Fair is foul, and foul is fair, and Macbeth is back in theaters again. This Shakespearean play has been adapted, readapted, and brought to the silver screen countless times. And now, The Tragedy of Macbeth brings it back again for fans. But it’s not a fresh take on the play, instead, it’s what fans love about it – the dark and murderous tale brought to the screen almost exactly as it was written.
Shot in black and white and a 4:3 format, The Tragedy of Macbeth brings the story of the Scottish King to the screen. One of murder, and filled with countless phrases that are still part of modern culture. And while the movie doesn’t seem to change much from the original script – its unique way of shooting makes it feel like you’re seeing it on stage rather than in a movie theater. It’s this weird blend of classical theater, mixed with modern and austere architecture that is reminiscent of a play set – and stage direction that it’s almost doesn’t feel like a movie at all.
But one thing the movie format allows filmmakers to do with Macbeth over stage performances – playing with light and some effects you wouldn’t be able to do in real-time. From ominous lighting paving the path for Macbeth down long hallways to the witches transforming into crows and flying off. The movie is simple, elegant, and uses effects so well that they seem to blend right with the rest of the film.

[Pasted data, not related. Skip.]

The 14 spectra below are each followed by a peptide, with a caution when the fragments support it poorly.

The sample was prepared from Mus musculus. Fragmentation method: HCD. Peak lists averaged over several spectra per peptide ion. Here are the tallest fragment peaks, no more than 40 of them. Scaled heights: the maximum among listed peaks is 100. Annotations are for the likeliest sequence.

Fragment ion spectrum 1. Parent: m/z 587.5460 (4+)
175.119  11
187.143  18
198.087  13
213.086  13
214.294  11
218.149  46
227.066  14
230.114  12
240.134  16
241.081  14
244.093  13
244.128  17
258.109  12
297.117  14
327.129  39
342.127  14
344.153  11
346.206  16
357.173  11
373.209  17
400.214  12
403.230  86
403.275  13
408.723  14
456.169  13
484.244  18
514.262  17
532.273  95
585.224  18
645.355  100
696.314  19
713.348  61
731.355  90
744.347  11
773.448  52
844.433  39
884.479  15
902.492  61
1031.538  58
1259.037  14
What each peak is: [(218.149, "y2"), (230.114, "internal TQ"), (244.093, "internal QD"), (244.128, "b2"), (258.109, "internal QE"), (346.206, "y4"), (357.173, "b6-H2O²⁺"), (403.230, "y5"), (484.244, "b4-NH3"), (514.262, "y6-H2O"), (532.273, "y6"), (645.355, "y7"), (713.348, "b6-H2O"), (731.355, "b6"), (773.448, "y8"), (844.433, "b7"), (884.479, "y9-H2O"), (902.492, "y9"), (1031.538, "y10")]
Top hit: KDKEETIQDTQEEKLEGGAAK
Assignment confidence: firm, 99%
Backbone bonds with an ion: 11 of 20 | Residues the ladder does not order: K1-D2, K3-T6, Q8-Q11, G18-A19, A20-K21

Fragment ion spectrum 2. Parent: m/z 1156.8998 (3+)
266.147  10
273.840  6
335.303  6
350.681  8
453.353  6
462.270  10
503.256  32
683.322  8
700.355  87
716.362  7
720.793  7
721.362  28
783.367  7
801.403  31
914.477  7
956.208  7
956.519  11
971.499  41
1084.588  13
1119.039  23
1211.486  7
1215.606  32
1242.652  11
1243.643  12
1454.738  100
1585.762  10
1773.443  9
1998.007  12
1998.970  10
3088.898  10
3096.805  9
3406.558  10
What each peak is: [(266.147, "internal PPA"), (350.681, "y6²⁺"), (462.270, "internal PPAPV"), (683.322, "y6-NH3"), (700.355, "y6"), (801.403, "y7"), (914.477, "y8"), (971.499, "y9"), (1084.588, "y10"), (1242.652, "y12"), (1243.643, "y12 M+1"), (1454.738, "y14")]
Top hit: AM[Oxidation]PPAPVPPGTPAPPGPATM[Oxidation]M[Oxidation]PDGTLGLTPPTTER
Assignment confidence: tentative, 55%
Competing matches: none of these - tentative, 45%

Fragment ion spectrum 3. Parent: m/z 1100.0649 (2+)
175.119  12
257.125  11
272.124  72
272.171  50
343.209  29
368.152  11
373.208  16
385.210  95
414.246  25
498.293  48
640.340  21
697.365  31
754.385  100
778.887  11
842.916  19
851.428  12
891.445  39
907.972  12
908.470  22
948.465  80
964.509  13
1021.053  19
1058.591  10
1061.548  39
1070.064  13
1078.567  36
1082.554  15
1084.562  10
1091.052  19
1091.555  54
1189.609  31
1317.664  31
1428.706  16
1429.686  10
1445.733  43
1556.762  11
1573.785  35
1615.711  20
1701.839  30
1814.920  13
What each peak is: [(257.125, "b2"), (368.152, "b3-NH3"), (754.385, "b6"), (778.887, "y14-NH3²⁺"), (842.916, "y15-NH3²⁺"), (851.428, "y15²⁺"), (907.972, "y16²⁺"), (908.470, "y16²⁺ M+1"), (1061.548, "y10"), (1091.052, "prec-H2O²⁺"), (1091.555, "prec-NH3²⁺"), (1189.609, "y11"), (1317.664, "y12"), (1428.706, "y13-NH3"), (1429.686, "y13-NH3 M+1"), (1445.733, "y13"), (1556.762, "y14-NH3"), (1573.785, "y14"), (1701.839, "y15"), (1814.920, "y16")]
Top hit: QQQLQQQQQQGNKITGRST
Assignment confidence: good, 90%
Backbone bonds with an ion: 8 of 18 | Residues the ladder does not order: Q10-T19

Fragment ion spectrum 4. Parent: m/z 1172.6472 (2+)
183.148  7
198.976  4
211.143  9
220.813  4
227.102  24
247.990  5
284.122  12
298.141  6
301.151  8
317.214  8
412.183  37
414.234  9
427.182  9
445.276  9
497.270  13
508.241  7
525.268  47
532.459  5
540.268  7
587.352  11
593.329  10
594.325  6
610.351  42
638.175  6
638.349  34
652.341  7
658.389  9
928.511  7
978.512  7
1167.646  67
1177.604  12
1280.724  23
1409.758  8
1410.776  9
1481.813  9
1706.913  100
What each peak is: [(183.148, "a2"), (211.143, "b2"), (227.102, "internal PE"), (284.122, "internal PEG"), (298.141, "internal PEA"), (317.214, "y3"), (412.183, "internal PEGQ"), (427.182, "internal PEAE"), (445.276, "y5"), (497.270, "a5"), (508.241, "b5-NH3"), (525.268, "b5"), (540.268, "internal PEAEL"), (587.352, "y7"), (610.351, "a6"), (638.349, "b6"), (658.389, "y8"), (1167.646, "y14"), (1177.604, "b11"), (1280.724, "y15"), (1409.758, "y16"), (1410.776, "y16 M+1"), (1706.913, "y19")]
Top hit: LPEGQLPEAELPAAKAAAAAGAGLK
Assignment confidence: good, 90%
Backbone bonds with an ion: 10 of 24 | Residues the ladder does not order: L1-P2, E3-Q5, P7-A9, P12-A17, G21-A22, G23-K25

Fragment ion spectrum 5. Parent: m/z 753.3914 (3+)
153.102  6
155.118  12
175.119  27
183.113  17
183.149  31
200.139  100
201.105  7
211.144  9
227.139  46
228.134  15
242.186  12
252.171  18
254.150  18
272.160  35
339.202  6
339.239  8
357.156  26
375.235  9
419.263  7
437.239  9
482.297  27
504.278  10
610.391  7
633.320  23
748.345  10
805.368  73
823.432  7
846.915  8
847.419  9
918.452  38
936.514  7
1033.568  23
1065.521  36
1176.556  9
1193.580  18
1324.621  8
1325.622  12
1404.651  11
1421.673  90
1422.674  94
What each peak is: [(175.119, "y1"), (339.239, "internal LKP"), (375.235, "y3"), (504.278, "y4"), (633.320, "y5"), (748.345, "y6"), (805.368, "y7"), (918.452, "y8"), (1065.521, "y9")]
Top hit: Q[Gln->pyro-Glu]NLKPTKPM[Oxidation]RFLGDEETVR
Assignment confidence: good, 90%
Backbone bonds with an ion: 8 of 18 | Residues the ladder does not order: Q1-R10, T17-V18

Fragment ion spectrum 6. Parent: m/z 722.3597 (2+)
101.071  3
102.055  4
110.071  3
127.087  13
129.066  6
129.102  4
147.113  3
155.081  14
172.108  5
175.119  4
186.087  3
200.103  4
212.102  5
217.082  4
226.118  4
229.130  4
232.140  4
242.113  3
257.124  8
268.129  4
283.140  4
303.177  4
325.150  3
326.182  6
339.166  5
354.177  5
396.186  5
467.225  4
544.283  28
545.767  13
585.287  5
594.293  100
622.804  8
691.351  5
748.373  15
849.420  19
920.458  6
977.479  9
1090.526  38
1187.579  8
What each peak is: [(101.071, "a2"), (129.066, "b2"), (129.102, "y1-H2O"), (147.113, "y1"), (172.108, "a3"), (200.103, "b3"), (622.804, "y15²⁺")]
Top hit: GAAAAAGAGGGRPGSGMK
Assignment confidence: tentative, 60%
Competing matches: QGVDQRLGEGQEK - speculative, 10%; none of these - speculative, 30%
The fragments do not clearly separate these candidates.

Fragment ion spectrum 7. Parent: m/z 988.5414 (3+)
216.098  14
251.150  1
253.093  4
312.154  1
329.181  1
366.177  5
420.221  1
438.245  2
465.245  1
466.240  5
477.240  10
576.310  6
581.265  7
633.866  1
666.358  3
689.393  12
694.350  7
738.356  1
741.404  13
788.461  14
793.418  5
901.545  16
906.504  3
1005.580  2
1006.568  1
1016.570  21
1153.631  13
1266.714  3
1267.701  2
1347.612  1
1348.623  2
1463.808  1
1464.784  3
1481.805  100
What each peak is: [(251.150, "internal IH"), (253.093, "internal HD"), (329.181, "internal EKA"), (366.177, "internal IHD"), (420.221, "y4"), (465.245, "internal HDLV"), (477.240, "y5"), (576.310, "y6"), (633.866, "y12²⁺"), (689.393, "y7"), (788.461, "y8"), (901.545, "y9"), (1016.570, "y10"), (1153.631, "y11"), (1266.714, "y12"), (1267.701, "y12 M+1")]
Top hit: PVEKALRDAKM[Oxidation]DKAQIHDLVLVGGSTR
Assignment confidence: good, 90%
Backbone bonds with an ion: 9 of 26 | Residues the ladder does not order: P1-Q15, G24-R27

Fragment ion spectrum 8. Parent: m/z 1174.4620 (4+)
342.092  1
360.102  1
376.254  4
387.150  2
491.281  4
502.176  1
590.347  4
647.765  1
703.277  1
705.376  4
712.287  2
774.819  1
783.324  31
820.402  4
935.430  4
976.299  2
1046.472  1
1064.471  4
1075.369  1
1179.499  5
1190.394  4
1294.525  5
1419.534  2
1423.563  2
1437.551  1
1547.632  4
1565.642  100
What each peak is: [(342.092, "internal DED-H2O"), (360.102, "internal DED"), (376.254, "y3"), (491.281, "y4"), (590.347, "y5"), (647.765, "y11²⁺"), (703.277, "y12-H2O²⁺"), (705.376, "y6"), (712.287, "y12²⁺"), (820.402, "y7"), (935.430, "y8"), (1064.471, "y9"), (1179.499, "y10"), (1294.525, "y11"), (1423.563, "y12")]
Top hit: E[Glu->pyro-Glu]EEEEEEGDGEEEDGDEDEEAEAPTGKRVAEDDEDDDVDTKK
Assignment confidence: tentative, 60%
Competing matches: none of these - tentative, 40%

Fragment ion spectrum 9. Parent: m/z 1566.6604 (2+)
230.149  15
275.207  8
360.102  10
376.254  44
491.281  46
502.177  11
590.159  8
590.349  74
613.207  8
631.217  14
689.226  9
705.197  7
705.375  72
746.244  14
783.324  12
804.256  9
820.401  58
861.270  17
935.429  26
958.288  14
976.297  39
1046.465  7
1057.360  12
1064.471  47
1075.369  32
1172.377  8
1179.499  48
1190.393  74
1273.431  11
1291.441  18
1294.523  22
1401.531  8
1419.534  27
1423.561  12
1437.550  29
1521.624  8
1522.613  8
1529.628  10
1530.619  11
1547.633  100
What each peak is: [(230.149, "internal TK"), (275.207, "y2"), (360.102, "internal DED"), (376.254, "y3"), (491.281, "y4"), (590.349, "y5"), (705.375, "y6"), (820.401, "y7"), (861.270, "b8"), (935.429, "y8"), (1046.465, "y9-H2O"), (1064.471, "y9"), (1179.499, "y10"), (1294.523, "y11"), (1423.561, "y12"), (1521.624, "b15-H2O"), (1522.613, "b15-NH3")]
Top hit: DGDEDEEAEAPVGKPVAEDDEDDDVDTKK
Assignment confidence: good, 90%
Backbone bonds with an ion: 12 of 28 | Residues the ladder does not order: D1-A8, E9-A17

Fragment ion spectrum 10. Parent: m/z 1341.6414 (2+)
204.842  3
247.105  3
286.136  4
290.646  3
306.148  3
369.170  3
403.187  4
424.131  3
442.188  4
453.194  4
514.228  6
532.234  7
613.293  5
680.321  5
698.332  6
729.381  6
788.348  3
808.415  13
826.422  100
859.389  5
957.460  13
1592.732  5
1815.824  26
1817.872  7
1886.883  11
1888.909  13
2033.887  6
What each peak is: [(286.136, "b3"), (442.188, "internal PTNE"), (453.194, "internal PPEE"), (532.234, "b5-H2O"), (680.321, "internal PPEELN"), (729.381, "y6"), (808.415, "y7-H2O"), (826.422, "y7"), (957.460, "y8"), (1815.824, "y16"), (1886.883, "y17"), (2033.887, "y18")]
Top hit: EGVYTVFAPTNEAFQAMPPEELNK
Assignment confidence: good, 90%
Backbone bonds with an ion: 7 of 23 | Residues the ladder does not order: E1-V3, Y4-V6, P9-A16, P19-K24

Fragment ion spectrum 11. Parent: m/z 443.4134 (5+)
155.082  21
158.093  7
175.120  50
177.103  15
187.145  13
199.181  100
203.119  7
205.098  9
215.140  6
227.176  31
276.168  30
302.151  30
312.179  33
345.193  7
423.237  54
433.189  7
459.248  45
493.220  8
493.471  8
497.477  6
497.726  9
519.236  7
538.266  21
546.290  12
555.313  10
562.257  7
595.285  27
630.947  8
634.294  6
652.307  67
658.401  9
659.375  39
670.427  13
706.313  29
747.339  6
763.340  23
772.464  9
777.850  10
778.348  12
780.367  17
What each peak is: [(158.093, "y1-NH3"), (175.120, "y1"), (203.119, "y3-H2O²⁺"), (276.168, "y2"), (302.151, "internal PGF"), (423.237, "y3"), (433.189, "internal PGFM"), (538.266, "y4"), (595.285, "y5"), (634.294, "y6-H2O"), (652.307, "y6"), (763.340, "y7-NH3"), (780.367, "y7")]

Star power is big in The Tragedy of Macbeth with Denzel Washington and Frances McDormand taking the lead as the murderous and ambitious couple. And both use their years of acting prowess to lead you through the journey of murder and their own undoing.
While the movie may not have a huge audience, it is a great way for fans of the play to check out this new adaptation. It’s a modern adaptation that left the content intact. The feel of a play filled with iambic pentameter, but with the crisp beauty of modern film. The Tragedy of Macbeth will be in theaters on Christmas Day.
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About The Tragedy of Macbeth:
Denzel Washington and Frances McDormand star in Joel Coen’s bold and fierce adaptation; a tale of murder, madness ambition, and wrathful cunning.